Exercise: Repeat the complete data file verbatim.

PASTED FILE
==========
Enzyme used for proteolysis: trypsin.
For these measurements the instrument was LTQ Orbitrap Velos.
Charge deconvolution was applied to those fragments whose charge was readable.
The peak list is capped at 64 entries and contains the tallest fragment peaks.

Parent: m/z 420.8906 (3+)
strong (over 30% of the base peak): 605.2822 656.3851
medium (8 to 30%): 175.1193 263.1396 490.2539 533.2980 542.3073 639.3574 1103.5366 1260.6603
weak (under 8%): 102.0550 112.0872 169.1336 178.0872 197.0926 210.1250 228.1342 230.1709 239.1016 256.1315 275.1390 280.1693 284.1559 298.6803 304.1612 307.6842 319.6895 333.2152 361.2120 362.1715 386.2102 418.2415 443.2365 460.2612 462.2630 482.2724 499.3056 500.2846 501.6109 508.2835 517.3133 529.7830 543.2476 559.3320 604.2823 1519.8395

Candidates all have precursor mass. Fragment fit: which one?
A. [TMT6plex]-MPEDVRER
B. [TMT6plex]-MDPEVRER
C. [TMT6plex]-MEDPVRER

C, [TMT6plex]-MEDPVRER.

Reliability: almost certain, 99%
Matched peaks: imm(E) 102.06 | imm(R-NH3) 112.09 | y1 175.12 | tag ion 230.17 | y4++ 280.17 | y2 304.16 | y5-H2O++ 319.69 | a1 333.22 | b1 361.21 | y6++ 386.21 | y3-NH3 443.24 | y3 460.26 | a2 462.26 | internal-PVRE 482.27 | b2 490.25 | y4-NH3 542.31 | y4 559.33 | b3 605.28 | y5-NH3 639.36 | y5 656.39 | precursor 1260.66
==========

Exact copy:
Enzyme used for proteolysis: trypsin.
For these measurements the instrument was LTQ Orbitrap Velos.
Charge deconvolution was applied to those fragments whose charge was readable.
The peak list is capped at 64 entries and contains the tallest fragment peaks.

Parent: m/z 420.8906 (3+)
strong (over 30% of the base peak): 605.2822 656.3851
medium (8 to 30%): 175.1193 263.1396 490.2539 533.2980 542.3073 639.3574 1103.5366 1260.6603
weak (under 8%): 102.0550 112.0872 169.1336 178.0872 197.0926 210.1250 228.1342 230.1709 239.1016 256.1315 275.1390 280.1693 284.1559 298.6803 304.1612 307.6842 319.6895 333.2152 361.2120 362.1715 386.2102 418.2415 443.2365 460.2612 462.2630 482.2724 499.3056 500.2846 501.6109 508.2835 517.3133 529.7830 543.2476 559.3320 604.2823 1519.8395

Candidates all have precursor mass. Fragment fit: which one?
A. [TMT6plex]-MPEDVRER
B. [TMT6plex]-MDPEVRER
C. [TMT6plex]-MEDPVRER

C, [TMT6plex]-MEDPVRER.

Reliability: almost certain, 99%
Matched peaks: imm(E) 102.06 | imm(R-NH3) 112.09 | y1 175.12 | tag ion 230.17 | y4++ 280.17 | y2 304.16 | y5-H2O++ 319.69 | a1 333.22 | b1 361.21 | y6++ 386.21 | y3-NH3 443.24 | y3 460.26 | a2 462.26 | internal-PVRE 482.27 | b2 490.25 | y4-NH3 542.31 | y4 559.33 | b3 605.28 | y5-NH3 639.36 | y5 656.39 | precursor 1260.66